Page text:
On this “special day,” it seems appropriate to write about one of the best love stories of recent years…even if it ends tragically within the first ten minutes. Nevertheless, “Up” portrayed a better love story in this opening than a lot of movies can do in a full run-time. There were at least three other films I could have shined the spotlight on for 2009, but “Up” is too brilliant, too heartwarming, and too sincere to skip on.
Within these first ten minutes or so, we’re introduced to Carl at a young age as he meets Ellie, who he immediately develops a strong bond with that grows into a romance. This romance blossoms into a lifetime of happiness, as Carl and Ellie live their years together in seemingly perfect harmony, getting married and growing old together. Under the surface, though, it’s apparent Carl feels some sort of guilt. As they grow older, Carl realizes he hasn’t fulfilled a promise he made to Ellie all those years ago as kids. The promise was to go on an adventure to the lost land of Paradise Falls in South America, and every time they’d raise money they’d have to spend it on something else. Time passes, and before Carl can fullfil his promise, Ellie passes away.
Sounds like a full-length movie, right? Like if Amour was toned down for kids. Well this is only the beginning, and it’s done in an extremely touching way. The majority of the opening is silent, with Carl and Ellie’s years flashing by in a cheerful but ultimately heartbreaking sequence. What follows is an adventure that introduces us to characters we can love or love to hate, and one that will test Carl’s dedication, spirit, and heart.
Carl’s not the easiest guy to like at the start of the film. Understandably so, since he just lost the love of his life after nearly 70 years. It takes a young boy named Russell (trying to get an Assisting the Elderly badge), a talking dog named Dug, and a strange, rare, giant bird named Kevin to make him see the brighter side of things, let things go, and find acceptance. Upon being harassed to sell his house and move to a retirement home, Carl lifts his house from the ground with thousands of balloons to finally sail to Paradise Falls. Unknowingly, Russell hitched a ride. Adventure ensues that pits Carl and his new friends against his childhood hero (and his army of talking dogs), who’s trying to capture Kevin for himself.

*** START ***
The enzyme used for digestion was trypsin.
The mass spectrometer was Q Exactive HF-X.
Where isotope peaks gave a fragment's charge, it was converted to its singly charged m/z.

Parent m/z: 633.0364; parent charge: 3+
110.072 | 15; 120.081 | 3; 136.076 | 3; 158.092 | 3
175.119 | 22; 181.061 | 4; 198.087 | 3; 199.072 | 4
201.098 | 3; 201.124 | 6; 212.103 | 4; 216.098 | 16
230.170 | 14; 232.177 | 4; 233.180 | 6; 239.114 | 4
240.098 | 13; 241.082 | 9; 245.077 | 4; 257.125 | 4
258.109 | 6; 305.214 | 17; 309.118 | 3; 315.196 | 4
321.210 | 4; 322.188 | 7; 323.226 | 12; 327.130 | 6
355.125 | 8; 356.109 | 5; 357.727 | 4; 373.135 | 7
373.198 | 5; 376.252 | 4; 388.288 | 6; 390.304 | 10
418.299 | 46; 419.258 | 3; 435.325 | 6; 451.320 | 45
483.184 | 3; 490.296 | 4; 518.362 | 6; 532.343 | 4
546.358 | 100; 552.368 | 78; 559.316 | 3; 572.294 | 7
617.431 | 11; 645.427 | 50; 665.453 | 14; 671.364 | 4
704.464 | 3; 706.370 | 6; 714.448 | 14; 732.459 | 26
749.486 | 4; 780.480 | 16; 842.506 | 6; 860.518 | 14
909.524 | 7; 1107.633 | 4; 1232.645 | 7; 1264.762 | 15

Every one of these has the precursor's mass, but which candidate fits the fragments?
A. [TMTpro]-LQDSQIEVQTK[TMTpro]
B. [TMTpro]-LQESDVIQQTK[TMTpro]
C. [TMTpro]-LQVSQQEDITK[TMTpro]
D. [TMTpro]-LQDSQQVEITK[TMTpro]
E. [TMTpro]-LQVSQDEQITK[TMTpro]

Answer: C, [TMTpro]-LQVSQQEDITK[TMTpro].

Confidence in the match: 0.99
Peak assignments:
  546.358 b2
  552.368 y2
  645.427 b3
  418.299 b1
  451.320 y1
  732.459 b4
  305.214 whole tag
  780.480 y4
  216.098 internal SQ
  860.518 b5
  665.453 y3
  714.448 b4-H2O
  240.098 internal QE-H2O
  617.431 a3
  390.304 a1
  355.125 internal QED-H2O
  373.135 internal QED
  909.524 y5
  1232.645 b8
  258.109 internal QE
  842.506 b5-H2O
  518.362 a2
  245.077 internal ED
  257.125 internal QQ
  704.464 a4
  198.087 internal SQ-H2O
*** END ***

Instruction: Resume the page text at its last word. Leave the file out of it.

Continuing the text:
I said before that the love story “ends tragically” in the beginning. That’s not exactly accurate. The love story never ends. Everything Carl does throughout the movie is for Ellie, even after she’s gone. She might pass away early on in the film, but she feels like a main character throughout, because she’s always there with Carl. It’s not until towards the end that Carl realizes he has to let go of some personal things to really embrace what Ellie would have wanted out of him, and he does her proud. The film comes full circle at the end, as Carl and Ellie’s house ends up atop Paradise Falls, where they always wanted to be.
“Up” is one of those films that might make you the happiest, saddest person at the same time, but it’s never short of amazing. It’s a true testament to the power of love. As the Academy Awards draw closer, you’ll be hearing a lot of “Amour,” the foreign film nominated for best picture about an elderly couple living out their last days together, and the drastic lengths one will go to in the name of love. If “Amour” is the love story that tests our will and commitment of 2012, then “Up” was the family-friendly version of that story in 2009. It’s got that Pixar charm that can rarely be topped.